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Don't get caught off guard by new public participation rules

by Daily Inter Lake
| January 14, 2024 12:00 AM

The 2023 Legislature delivered a package of bills that reform Montana’s land-use codes with an eye toward fixing the state’s housing crisis. The legislation was a top priority for Gov. Greg Gianforte and his mandate to cut so-called red tape that stymies new development.

Among the sweeping reform measures was Senate Bill 382 and the Montana Land Use Planning Act. The measure takes aim at not-in-my-backyard type public uprisings that frequently challenge proposals for new subdivisions or multi-family developments. 

Recently in the Flathead Valley, well-organized movements have successfully influenced decisions on a number of high-profile housing proposals, from Columbia Falls and Bigfork to the outskirts of Whitefish. In each case, community members flooded council and commission chambers to air concerns and let their voice be heard.

That will no longer be an option under Senate Bill 382 for residents within Montana’s larger municipalities.

The new law requires that cities with 5,000 or more residents within a county exceeding 70,000 people must adopt a new land-use plan that puts public participation early in the planning process and streamlines all subsequent decision-making at the municipal level. Locally, that affects Kalispell, Whitefish and Columbia Falls.

These cities have two years to craft an updated land-use plan. During that time, public participation is welcome and encouraged. After that, it’s game over.

If a developer submits a project that fits the criteria set out in the land-use plan, city staff can simply sign off on the project based on their own assessment. The development proposal will never go in front of a planning commission or publicly elected city council for final approval.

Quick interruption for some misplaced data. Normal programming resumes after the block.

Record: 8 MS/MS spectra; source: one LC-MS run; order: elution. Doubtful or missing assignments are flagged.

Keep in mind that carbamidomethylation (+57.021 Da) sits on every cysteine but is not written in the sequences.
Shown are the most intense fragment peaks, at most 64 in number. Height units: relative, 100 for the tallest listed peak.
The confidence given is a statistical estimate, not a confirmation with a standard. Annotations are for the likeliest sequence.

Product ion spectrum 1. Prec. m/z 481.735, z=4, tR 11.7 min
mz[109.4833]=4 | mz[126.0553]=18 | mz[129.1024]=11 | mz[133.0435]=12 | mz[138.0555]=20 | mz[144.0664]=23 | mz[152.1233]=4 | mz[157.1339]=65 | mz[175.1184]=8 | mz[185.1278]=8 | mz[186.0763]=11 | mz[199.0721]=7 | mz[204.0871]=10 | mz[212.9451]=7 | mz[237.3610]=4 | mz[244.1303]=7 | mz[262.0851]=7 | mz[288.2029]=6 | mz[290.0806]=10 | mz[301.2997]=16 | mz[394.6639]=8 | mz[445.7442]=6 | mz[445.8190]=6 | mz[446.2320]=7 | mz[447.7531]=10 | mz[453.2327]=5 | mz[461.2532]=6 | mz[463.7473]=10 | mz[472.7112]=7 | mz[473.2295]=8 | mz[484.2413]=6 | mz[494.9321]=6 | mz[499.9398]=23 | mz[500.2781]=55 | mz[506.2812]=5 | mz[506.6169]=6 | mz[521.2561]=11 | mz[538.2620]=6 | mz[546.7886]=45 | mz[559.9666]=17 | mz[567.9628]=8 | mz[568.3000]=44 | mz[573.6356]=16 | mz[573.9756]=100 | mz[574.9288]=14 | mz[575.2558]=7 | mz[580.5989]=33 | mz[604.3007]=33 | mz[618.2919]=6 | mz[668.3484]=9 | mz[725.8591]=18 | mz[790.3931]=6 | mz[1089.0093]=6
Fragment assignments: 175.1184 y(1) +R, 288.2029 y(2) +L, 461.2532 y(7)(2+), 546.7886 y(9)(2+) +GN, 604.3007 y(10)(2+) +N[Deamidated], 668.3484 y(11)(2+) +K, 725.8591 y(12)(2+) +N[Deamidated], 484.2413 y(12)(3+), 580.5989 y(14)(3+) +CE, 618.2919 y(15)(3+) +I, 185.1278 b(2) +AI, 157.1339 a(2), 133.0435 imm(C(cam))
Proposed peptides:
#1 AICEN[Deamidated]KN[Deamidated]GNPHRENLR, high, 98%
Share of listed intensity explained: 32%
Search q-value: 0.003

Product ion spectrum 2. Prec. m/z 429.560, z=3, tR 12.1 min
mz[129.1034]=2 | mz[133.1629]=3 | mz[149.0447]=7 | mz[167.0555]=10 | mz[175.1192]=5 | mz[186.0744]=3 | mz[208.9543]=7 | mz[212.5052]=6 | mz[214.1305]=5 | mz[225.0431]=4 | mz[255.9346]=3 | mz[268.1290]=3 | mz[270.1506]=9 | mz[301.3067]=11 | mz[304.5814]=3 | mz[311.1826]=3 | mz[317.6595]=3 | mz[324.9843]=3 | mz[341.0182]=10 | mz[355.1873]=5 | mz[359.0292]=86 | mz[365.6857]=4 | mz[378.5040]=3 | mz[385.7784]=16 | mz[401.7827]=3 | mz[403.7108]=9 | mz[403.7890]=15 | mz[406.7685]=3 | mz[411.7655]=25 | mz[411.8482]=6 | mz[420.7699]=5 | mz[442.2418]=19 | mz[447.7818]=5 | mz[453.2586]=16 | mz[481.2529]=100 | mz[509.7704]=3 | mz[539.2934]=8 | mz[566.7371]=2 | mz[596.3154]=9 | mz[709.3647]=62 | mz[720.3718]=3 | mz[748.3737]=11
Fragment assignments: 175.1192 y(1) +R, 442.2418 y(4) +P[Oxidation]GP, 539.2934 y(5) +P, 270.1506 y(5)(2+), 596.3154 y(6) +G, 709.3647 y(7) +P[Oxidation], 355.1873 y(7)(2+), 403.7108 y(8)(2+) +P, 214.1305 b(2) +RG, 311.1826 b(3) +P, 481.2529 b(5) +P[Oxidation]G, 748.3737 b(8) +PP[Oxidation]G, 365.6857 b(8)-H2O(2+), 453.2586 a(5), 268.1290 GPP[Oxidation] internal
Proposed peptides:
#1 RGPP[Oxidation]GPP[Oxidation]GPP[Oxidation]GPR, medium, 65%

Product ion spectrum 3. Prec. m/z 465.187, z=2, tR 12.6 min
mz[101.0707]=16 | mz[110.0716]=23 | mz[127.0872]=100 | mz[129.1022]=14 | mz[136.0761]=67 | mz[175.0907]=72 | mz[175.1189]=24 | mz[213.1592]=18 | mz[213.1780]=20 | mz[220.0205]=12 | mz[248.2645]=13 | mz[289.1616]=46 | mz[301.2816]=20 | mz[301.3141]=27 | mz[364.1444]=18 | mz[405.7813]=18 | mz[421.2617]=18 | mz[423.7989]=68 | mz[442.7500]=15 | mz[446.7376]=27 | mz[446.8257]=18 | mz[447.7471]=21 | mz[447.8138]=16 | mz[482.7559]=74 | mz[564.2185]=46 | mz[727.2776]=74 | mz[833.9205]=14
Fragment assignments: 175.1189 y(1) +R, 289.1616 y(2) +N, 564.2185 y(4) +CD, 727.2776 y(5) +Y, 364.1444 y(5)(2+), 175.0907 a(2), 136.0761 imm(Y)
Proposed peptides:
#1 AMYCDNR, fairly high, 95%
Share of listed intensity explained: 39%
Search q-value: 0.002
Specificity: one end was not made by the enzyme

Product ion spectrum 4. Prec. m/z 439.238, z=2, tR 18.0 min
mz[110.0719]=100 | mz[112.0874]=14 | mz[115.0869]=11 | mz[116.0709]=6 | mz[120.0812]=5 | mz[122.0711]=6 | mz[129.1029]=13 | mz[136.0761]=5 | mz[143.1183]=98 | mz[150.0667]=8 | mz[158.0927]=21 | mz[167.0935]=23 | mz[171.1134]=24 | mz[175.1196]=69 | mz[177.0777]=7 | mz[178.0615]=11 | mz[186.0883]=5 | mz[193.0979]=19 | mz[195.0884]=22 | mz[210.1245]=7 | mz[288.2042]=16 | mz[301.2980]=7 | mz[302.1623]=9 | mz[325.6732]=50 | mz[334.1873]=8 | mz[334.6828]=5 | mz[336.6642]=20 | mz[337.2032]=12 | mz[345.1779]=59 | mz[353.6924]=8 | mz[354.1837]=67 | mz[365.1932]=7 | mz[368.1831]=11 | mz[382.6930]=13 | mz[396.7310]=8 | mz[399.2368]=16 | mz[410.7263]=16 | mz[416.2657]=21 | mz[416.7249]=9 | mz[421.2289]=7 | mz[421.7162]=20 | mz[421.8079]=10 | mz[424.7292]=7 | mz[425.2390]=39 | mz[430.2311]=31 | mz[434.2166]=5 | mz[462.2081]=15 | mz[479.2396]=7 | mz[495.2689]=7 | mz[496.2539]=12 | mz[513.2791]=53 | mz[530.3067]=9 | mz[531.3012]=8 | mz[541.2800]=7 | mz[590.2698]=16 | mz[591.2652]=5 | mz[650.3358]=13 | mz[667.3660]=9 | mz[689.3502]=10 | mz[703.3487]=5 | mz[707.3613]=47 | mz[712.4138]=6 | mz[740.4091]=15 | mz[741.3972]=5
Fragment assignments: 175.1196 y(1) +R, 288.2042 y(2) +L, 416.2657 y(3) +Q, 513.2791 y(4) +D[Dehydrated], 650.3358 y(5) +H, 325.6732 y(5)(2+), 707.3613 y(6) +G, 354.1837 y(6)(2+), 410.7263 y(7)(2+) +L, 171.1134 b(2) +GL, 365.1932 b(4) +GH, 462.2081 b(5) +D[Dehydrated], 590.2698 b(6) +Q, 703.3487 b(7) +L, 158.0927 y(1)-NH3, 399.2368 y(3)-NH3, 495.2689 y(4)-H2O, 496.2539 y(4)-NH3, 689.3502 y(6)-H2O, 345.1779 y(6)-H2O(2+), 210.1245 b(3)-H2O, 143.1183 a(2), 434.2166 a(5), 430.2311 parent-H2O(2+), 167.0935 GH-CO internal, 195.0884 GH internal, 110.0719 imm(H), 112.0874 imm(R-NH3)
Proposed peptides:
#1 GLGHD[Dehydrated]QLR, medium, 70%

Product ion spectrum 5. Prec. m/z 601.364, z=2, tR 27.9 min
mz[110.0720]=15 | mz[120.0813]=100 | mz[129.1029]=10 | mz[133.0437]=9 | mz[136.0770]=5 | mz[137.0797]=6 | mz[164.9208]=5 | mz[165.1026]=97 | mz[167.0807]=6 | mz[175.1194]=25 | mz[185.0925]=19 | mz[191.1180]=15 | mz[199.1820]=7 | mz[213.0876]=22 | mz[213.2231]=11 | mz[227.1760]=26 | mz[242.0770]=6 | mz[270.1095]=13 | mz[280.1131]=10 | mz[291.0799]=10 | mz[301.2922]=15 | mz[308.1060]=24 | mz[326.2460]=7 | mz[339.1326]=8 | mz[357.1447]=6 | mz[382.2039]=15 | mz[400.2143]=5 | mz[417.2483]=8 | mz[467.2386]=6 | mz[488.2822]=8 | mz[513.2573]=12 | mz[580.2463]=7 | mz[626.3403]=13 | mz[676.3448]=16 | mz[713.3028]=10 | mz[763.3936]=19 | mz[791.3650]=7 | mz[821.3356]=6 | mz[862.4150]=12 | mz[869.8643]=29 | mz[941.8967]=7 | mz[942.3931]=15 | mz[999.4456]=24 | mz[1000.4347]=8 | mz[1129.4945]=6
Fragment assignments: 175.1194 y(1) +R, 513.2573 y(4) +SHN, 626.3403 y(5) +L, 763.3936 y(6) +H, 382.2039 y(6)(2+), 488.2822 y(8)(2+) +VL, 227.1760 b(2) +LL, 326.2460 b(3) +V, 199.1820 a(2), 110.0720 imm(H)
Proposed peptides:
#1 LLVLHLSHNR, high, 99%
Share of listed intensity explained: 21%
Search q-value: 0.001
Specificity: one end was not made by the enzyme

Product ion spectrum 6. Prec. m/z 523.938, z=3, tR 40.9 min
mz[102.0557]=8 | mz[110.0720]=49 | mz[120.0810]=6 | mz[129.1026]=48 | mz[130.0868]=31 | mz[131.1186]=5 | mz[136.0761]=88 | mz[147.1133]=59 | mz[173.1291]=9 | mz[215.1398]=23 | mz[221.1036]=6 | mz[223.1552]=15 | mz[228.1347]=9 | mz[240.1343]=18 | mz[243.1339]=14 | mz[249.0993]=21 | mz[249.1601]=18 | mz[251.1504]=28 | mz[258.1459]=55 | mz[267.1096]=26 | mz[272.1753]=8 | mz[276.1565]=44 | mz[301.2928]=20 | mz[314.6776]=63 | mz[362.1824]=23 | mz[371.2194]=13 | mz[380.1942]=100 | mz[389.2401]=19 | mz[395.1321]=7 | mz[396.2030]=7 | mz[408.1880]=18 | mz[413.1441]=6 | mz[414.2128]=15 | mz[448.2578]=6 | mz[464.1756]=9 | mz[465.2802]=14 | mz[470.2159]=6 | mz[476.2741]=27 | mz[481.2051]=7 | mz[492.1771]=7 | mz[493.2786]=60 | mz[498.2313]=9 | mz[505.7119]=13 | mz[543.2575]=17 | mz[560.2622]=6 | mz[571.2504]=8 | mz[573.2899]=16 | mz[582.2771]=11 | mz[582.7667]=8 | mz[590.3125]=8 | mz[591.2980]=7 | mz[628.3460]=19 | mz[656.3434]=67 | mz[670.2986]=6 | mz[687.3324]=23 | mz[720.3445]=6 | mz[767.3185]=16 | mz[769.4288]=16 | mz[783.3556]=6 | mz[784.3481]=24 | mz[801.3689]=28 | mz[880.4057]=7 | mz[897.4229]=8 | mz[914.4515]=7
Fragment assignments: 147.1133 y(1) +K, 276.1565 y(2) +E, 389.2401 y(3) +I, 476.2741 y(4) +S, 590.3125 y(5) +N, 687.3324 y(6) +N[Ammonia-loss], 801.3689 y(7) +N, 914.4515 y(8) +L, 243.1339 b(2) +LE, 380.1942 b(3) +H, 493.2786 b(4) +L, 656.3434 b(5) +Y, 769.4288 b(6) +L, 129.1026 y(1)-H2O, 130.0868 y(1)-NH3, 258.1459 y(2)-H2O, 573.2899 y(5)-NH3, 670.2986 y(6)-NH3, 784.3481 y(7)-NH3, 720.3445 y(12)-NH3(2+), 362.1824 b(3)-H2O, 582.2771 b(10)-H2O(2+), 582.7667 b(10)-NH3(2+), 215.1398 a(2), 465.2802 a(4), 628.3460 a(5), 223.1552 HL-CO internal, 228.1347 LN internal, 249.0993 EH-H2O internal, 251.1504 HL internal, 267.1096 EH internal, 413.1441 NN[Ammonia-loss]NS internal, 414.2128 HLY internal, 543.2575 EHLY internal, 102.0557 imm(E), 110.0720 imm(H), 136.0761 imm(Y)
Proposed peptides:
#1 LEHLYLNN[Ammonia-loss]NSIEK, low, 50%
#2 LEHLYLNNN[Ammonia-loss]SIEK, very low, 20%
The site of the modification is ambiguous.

“The whole idea behind this is to flip that, so that we do the planning and the public participation up front, we front-load it, then as we get to the permitting and the platting that becomes a very administrative process,” Montana League of Cities and Towns Executive Director Kelly Lynch told the Montana Free Press last year.

The new rule is currently being challenged in court as unconstitutional, along with three other zoning reform measures signed into law last year. The judge issued an injunction on two of those laws earlier this month, but allowed the Montana Land Use Planning Act to stand until a final ruling is made.

Unless those court challenges pan out, the planning act sets out the new reality of public participation in Flathead County’s municipalities.

Kalispell is just beginning the process of molding its updated land-use plan to meet the standards required in Senate Bill 382. Whitefish is currently updating its growth policy, as well, with Columbia Falls’ work on the horizon.

Now is the time to get involved — the only time, actually. Follow the process and speak up about zoning that doesn’t meet the character of your neighborhood or your city as a whole. 

Don’t let the land-use decisions made today catch you off guard in the years ahead.